Who Controls Your Life?

How to Get and Stay in Control

Before you answer the question, take a moment to stop and think. We would all like to be able to answer the question with: “I do!” And some of you may think it is a true statement. Exploring what control means in it’s most valid and empowering definition is actually pretty complicated.

When you think of being in control, what first comes to mind? Do you see being in control has having control over others? Over yourself? Or a combination of the two?

Control is a basic need for us to help navigate the unsteady terrain that is our psyche and the unpredictability of the world in which we live. When we give up control, or assume we can never have it, we become victims and at the mercy of everyone and everything we encounter. We lose our ability to function, sometimes to the extreme, and our mental and physical health suffers.

Where did we learn about control and what were those lessons? It starts very early In life, as infants, when we learn that crying will often get us attention. It may get us fed, keep our bottoms dry, or get us some cuddling and comfort. Since we are too young to make the conscious connection, the reactions we get are imprinted in our nervous system and form the basis for repeating the behavior. If we don’t get the attention response, we may cry louder, or just give up. As we develop more awareness, we notice how our parents, siblings or other important people in our lives get their needs or wishes met. We may learn that anger, or silence, or begging or pleading, or other forms of manipulation help. So many of our methods of getting control come from arbitrary cause and effect observations.

What are the ways you use to get control? Are they based on any of the above impressions? How well do your efforts work? Is any satisfaction you receive temporary or permanent? Or perhaps the results aren’t satisfying at all. Do you learn anything from those results? Does it cause you to change your habitual ways of getting your needs or wishes met?

Control Over Others

Through my research, and interviews with 200 people for my dissertation on Self-Empowerment, I learned that most people focus primarily on ways to get control over others in the hope of finding satisfaction and a sense of power. The methods include anger, berating or diminishing others, threatening others, bragging, preaching, debating, manipulating, giving ultimatums, sarcasm, pleasing, stonewalling/silence, body language such as smirking, hands on hips, folded arms, turning body or head away, looks of helplessness, and more.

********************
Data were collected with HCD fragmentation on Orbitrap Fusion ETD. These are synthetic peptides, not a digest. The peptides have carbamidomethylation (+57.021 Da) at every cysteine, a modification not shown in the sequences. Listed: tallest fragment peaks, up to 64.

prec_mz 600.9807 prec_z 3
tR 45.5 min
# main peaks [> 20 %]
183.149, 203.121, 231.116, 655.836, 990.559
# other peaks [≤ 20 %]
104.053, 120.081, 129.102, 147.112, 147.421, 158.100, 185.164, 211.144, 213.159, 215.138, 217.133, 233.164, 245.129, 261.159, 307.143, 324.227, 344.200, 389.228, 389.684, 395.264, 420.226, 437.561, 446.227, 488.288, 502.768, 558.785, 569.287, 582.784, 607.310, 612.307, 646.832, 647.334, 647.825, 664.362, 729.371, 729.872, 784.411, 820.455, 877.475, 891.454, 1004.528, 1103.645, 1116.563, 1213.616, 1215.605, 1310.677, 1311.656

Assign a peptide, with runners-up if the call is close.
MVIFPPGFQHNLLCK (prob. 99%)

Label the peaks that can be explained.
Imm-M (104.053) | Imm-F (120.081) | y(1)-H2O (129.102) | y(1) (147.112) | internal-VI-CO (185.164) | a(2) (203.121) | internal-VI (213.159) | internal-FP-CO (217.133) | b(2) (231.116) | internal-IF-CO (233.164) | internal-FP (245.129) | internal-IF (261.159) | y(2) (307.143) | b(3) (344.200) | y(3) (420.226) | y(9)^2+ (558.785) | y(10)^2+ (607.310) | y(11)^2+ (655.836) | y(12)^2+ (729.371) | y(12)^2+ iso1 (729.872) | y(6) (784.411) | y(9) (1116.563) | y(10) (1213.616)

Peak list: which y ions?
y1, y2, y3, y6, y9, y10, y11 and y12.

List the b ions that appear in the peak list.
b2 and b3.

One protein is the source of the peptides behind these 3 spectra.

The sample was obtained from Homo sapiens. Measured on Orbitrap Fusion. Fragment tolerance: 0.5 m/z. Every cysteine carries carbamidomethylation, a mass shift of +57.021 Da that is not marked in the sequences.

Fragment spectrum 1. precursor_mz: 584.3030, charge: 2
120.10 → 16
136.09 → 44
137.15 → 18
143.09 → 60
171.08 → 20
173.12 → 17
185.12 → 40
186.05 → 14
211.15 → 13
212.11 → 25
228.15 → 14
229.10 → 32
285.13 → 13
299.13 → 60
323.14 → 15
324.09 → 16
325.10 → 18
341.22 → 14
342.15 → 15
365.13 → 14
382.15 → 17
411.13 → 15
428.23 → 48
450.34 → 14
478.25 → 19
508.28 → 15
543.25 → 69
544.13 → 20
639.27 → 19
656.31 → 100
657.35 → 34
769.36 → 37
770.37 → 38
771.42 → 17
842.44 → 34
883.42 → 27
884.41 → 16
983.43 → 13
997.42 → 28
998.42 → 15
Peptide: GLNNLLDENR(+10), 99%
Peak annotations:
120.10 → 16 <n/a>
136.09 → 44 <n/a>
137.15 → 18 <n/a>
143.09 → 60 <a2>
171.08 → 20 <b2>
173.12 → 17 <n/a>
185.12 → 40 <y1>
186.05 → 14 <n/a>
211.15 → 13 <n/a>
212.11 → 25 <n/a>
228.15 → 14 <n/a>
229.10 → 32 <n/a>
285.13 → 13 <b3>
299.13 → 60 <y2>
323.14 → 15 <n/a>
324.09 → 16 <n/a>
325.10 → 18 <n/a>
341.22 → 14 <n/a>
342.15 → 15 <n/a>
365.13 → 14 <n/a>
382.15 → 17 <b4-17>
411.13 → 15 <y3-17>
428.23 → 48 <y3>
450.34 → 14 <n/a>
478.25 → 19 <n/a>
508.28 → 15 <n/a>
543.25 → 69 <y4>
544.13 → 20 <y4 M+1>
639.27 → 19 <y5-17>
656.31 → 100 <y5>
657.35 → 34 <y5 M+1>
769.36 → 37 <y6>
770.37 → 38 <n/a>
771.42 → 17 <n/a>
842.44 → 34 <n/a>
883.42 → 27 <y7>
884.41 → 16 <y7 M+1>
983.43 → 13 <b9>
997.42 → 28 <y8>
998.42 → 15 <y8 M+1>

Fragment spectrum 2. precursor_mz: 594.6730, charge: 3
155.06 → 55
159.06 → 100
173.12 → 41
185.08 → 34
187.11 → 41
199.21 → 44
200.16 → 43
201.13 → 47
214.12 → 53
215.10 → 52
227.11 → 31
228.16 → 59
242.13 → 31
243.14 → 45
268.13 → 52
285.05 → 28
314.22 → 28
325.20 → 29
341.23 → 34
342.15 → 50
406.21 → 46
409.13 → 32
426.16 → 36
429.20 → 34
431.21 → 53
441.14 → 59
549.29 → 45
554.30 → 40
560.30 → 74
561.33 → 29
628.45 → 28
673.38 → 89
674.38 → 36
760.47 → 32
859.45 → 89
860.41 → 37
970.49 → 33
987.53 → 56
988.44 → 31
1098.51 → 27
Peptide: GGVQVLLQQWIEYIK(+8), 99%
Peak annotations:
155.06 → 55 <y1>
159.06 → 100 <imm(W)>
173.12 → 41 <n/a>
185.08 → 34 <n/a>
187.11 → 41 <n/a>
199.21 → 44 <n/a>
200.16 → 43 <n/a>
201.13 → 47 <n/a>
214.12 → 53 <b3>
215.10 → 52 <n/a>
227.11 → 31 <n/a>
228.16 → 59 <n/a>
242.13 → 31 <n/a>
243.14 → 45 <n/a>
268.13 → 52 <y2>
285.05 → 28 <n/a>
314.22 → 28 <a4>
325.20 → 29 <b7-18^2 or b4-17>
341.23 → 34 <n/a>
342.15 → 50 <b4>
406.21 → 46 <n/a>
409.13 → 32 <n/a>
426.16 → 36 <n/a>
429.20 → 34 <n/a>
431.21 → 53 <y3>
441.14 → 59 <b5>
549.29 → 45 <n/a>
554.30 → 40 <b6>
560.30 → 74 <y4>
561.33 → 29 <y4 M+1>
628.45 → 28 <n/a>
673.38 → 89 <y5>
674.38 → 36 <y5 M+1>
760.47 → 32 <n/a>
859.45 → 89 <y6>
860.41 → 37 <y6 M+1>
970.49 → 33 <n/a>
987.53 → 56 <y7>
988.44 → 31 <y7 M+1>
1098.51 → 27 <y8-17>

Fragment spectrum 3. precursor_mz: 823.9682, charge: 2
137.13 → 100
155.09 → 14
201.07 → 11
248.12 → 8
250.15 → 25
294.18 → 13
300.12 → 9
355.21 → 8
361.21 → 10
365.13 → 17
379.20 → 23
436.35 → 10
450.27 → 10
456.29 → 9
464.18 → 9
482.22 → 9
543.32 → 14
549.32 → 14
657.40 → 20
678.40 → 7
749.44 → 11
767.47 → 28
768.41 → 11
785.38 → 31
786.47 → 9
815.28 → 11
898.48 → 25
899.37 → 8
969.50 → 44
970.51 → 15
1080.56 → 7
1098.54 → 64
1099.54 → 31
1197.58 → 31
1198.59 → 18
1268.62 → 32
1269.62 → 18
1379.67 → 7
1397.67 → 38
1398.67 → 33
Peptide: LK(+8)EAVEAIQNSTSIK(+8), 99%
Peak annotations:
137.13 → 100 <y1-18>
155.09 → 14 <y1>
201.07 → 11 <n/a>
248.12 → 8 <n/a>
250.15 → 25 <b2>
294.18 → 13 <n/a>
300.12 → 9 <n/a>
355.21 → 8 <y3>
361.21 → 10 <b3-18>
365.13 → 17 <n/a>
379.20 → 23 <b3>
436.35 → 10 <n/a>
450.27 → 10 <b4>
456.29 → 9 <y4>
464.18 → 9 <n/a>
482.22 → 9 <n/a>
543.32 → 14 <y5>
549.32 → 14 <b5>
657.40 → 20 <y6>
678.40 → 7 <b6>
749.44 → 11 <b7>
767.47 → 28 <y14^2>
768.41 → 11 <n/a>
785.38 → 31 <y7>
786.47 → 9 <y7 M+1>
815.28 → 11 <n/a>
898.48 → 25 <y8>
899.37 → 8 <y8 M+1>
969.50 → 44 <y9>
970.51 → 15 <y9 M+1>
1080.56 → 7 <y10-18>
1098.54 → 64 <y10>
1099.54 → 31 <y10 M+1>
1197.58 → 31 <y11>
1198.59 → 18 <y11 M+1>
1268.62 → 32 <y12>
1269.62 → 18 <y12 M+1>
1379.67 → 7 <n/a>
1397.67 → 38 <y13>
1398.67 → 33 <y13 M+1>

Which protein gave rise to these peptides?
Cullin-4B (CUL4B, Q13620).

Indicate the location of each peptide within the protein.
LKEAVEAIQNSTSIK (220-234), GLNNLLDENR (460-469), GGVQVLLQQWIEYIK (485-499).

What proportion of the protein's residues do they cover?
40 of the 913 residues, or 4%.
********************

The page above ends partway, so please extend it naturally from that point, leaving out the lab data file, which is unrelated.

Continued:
Chances you’ve used one or more of these at some point—when your own sense of control is threatened. See if you can identify what method you’ve used, in what situations, and how well it worked in helping you feel better, even if temporarily. Has it ever helped you feel better in a sustained way?

Control Over Yourself
To truly feel in control, it has to come from within—an internal sense of control. When you find yourself trying to control others, that’s a good indication you are feeling a lack of comfort/control within yourself. The more you feel in control internally, the less you will try to control others.

There are positive and negative ways to feel in control. The negative ways don’t really work,
and may in fact, increase your feelings of being out of control. Some of the negative ways include:

  • Worrying (e.g. worst-case scenario thinking that you hope will prepare you to avoid feeling helpless, unprepared, or devastated if the worst happens)
  • Rationalization—using any form of logic to talk you out of acknowledging feelings
  • Projection—disowning undesirable feelings, thoughts or behaviors by attributing them to someone else
  • Denial or Minimizing—allowing yourself to avoid seeing the truth or reality of an unpleasant situation
  • Acting out—using inappropriate action instead of expressing a feeling (e.g. throwing an object against a wall–instead of saying I’m frustrated, angry, etc.)
  • Compartmentalizing—conflicting value systems reflected in contradictory behavior (e.g. claiming acceptance of another’s religion or ethnicity while participating in prejudicial behavior.

(Note: There are several other mechanisms, click here if you want additional information)

The positive way to have control is to develop an internal sense of control. This requires a willingness to recognize and acknowledge your feelings about any given situation, and to express them to yourself or to others in an honest and appropriate way. When you do this, you give yourself the best chance to figure out how to deal with any given feeling or situation.

When you have an internal sense of control, your stress, frustration, and anxiety levels will be reduced to a minimum. You recognize the most appropriate coping mechanisms. You will feel more comfortable in your own skin and feel a genuine confidence in being accountable for your life. You will feel equipped to handle almost any situation that arises and be able to recognize you can survive even the most difficult challenges.

“When you can’t control what’s happening, challenge yourself to control the way you respond to what’s happening. That’s where your power is.” –Anonymous

If you would like an assessment on Your Internal Sense of Control and information on how to further develop that control, let me know and I’ll be glad to send them to you.

I’d be interested in your comments, experiences, and questions about control.

Please feel free to share this with anyone who might find this useful.

You can also check out my previous blogs and my book on Parenting on my website: ShelliChosak.com